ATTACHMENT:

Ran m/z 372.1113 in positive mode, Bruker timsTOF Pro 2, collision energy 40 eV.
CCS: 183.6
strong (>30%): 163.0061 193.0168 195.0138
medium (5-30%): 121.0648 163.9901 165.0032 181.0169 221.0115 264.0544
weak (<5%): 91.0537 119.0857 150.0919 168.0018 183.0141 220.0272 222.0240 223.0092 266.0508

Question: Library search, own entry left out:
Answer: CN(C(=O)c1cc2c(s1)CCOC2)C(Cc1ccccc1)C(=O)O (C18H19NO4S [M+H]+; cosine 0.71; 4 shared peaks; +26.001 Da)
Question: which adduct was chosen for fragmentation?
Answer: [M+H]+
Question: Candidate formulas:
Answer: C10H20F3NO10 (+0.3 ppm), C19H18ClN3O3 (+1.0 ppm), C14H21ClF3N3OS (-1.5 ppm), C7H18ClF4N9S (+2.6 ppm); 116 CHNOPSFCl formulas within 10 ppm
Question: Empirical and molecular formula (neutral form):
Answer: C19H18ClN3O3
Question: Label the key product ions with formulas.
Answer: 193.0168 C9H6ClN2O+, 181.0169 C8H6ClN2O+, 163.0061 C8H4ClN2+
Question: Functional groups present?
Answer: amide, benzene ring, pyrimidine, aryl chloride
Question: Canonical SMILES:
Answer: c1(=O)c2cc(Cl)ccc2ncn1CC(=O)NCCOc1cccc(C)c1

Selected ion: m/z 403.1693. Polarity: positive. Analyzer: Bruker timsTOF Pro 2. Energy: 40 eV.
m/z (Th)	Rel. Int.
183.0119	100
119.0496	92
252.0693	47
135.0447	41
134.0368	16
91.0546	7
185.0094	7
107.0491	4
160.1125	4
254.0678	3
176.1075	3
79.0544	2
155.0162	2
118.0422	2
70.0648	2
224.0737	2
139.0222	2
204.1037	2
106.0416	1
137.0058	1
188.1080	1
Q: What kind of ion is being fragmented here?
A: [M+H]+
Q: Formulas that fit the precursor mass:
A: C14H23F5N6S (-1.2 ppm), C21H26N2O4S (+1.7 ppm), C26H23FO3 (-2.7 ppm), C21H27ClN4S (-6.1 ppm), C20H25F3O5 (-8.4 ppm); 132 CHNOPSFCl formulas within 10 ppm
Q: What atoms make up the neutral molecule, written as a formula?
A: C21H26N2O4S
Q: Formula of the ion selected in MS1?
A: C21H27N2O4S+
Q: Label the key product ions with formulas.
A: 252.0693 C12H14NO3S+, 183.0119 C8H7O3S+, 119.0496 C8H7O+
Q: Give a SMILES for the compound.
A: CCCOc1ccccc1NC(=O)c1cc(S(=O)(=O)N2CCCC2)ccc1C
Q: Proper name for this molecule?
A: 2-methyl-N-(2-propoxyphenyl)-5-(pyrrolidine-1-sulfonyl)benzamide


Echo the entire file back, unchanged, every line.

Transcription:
Ran m/z 372.1113 in positive mode, Bruker timsTOF Pro 2, collision energy 40 eV.
CCS: 183.6
strong (>30%): 163.0061 193.0168 195.0138
medium (5-30%): 121.0648 163.9901 165.0032 181.0169 221.0115 264.0544
weak (<5%): 91.0537 119.0857 150.0919 168.0018 183.0141 220.0272 222.0240 223.0092 266.0508

Question: Library search, own entry left out:
Answer: CN(C(=O)c1cc2c(s1)CCOC2)C(Cc1ccccc1)C(=O)O (C18H19NO4S [M+H]+; cosine 0.71; 4 shared peaks; +26.001 Da)
Question: which adduct was chosen for fragmentation?
Answer: [M+H]+
Question: Candidate formulas:
Answer: C10H20F3NO10 (+0.3 ppm), C19H18ClN3O3 (+1.0 ppm), C14H21ClF3N3OS (-1.5 ppm), C7H18ClF4N9S (+2.6 ppm); 116 CHNOPSFCl formulas within 10 ppm
Question: Empirical and molecular formula (neutral form):
Answer: C19H18ClN3O3
Question: Label the key product ions with formulas.
Answer: 193.0168 C9H6ClN2O+, 181.0169 C8H6ClN2O+, 163.0061 C8H4ClN2+
Question: Functional groups present?
Answer: amide, benzene ring, pyrimidine, aryl chloride
Question: Canonical SMILES:
Answer: c1(=O)c2cc(Cl)ccc2ncn1CC(=O)NCCOc1cccc(C)c1

Selected ion: m/z 403.1693. Polarity: positive. Analyzer: Bruker timsTOF Pro 2. Energy: 40 eV.
m/z (Th)	Rel. Int.
183.0119	100
119.0496	92
252.0693	47
135.0447	41
134.0368	16
91.0546	7
185.0094	7
107.0491	4
160.1125	4
254.0678	3
176.1075	3
79.0544	2
155.0162	2
118.0422	2
70.0648	2
224.0737	2
139.0222	2
204.1037	2
106.0416	1
137.0058	1
188.1080	1
Q: What kind of ion is being fragmented here?
A: [M+H]+
Q: Formulas that fit the precursor mass:
A: C14H23F5N6S (-1.2 ppm), C21H26N2O4S (+1.7 ppm), C26H23FO3 (-2.7 ppm), C21H27ClN4S (-6.1 ppm), C20H25F3O5 (-8.4 ppm); 132 CHNOPSFCl formulas within 10 ppm
Q: What atoms make up the neutral molecule, written as a formula?
A: C21H26N2O4S
Q: Formula of the ion selected in MS1?
A: C21H27N2O4S+
Q: Label the key product ions with formulas.
A: 252.0693 C12H14NO3S+, 183.0119 C8H7O3S+, 119.0496 C8H7O+
Q: Give a SMILES for the compound.
A: CCCOc1ccccc1NC(=O)c1cc(S(=O)(=O)N2CCCC2)ccc1C
Q: Proper name for this molecule?
A: 2-methyl-N-(2-propoxyphenyl)-5-(pyrrolidine-1-sulfonyl)benzamide